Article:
The Undesirable Beauty of Lesser Celandine

Each spring we welcome the return of abundant flowers and cherish them as they lift our spirits. Unfortunately, some of these beautiful plants have proven to be aggressive and ultimately highly unwanted.

Look out for this one!

Lesser celandine photo by Sam Leininger

One such menace is Lesser celandine (Ranunculus ficaria) which displaces more desirable plants in lawns, gardens, parks, and natural areas. Mowing and tilling control more well-behaved weeds, but only causes lesser celandine to spread further. Entire lawns, parks, and even neighborhoods have been taken over!

What does it look like?

To identify this plant, look for its bright and shiny yellow flowers that hover on 6-8 inch stems over a sea of glossy kidney to heart-shaped green leaves. They are, indeed, quite pretty. This plant only blooms for a few weeks in late winter or early spring and then its flowers and leaves quickly wither away.

Why is it so bad?

During this critical period, it can prevent growth of native and ornamental plants in gardens and natural areas by shading and by secreting growth-suppressing chemicals into the soil. These adaptations allow it to out-compete more desirable plants, reducing diversity and aesthetics in your garden. It does best in damp, disturbed areas, but is competitive in many locations. Lesser celandine is also toxic to most mammals, including humans and livestock.

Any look-alikes?

Lesser celandine shouldn’t be confused with marsh marigold (Caltha palustris), which is native to other parts of Oregon and has similar flowers but grows taller and less aggressively.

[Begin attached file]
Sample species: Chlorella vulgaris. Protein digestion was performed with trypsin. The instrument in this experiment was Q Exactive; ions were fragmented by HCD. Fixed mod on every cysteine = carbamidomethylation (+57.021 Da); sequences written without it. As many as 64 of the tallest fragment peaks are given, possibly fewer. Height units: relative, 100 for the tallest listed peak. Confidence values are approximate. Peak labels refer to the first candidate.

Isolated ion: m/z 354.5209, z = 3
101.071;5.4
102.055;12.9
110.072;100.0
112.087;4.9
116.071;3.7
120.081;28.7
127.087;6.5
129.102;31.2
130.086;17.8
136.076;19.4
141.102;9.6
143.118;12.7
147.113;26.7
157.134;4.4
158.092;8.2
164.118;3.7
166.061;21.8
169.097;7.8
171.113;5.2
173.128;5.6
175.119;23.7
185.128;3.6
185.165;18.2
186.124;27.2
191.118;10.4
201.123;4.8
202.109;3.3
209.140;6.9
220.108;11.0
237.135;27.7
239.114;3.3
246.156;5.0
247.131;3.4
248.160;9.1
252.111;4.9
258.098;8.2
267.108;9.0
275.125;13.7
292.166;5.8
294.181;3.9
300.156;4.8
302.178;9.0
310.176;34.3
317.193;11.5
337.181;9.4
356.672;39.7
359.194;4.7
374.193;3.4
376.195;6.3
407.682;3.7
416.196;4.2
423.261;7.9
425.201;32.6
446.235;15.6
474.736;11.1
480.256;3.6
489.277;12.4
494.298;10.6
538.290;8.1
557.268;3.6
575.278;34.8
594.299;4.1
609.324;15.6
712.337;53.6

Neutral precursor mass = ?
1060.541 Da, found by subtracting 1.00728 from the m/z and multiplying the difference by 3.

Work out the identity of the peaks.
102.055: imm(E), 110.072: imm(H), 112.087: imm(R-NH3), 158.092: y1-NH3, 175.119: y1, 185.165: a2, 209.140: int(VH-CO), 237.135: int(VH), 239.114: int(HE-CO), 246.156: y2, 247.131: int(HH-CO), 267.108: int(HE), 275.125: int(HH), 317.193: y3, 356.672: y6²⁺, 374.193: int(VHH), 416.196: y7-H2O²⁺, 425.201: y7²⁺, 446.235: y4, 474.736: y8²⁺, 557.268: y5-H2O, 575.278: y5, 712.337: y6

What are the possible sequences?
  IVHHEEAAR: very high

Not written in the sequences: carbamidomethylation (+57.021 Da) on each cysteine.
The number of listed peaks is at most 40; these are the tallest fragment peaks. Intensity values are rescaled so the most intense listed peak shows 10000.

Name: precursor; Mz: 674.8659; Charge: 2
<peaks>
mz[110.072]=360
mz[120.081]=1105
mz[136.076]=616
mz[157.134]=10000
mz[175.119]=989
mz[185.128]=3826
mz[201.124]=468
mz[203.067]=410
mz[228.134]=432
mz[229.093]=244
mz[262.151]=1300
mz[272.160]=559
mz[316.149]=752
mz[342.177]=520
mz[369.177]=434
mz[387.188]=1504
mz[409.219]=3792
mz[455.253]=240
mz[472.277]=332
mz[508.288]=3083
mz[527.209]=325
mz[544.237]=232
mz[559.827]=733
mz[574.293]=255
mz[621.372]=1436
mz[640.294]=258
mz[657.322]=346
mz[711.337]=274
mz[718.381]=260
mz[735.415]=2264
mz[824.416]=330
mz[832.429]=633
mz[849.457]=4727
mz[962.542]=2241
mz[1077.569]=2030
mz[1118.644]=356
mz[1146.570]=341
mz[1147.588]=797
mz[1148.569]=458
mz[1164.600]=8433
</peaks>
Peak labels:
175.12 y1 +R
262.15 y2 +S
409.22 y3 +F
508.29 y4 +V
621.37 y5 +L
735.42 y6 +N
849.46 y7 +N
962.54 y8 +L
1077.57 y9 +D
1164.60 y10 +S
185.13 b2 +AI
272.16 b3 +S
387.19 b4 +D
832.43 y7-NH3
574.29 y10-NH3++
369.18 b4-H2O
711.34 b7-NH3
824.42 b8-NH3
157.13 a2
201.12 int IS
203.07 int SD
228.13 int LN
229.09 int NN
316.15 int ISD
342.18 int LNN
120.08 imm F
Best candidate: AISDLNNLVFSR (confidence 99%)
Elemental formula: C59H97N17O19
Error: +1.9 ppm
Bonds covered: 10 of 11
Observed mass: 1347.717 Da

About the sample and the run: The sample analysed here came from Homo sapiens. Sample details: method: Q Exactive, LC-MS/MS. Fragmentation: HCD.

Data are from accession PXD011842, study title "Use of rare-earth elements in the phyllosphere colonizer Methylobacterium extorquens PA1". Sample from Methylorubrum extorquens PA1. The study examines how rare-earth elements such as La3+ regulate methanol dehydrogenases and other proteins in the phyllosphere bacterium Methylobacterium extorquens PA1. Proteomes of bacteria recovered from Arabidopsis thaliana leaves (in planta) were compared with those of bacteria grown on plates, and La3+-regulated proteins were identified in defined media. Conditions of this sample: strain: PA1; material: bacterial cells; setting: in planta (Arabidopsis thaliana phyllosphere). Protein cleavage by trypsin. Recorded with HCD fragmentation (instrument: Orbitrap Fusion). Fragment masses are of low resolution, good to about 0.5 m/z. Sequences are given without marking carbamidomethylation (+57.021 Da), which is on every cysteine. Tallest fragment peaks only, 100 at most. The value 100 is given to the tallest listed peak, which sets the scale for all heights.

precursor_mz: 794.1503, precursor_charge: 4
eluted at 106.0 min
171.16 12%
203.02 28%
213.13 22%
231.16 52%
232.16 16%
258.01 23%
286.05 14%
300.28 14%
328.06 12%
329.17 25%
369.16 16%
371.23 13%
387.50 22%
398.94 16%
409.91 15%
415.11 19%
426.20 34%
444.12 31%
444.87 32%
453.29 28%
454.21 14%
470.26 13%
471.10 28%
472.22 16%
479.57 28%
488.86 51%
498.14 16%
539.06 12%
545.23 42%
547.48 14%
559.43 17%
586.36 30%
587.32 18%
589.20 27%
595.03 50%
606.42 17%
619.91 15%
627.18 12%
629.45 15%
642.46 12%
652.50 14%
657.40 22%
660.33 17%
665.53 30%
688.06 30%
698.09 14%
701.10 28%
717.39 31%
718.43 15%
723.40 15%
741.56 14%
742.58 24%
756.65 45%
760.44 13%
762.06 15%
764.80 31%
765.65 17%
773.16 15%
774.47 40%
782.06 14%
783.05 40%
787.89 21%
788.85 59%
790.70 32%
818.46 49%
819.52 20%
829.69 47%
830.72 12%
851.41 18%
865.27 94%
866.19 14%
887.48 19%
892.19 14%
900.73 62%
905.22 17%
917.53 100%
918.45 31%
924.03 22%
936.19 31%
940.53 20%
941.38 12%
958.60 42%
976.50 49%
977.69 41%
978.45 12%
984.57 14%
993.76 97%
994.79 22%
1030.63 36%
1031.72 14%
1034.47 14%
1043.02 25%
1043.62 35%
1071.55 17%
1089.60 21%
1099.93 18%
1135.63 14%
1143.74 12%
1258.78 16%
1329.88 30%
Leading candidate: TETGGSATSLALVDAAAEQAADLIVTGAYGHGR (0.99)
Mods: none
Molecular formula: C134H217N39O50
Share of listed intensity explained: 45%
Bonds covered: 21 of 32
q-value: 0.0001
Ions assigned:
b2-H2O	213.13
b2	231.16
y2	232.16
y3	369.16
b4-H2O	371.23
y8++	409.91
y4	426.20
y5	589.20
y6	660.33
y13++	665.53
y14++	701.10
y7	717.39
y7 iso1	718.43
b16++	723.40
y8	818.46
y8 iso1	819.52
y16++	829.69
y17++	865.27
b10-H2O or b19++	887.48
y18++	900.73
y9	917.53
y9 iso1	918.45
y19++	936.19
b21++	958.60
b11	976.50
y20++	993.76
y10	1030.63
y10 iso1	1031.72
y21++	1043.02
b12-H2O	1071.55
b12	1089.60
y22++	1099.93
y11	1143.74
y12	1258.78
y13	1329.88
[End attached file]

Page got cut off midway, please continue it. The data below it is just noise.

How do I control it?

Lesser celandine bulbs photo by Leslie J. Mehrhoff, University of Connecticut

To get rid of this weed, we recommend that you carefully dig up these plants and dispose of them as trash. Be sure not to lose track of its finger-like bulbs that easily separate and establish new plants. For large infestations, herbicides with active ingredients of glyphosate and triclopyr are effective when applied soon after the plant starts flowering.

Caution with chemicals!

It is critically important to apply according to the label instructions and to only apply in allowed settings. Consider hiring a state-licensed herbicide applicator. You will also benefit from establishing and promoting competing vegetation. Learn more about how to control lesser celandine.

Jeff Lesh works in the WeedWise Program at the Clackamas Soil and Water Conservation District. Find additional invasive weed information on our WeedWise page.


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Clackamas SWCD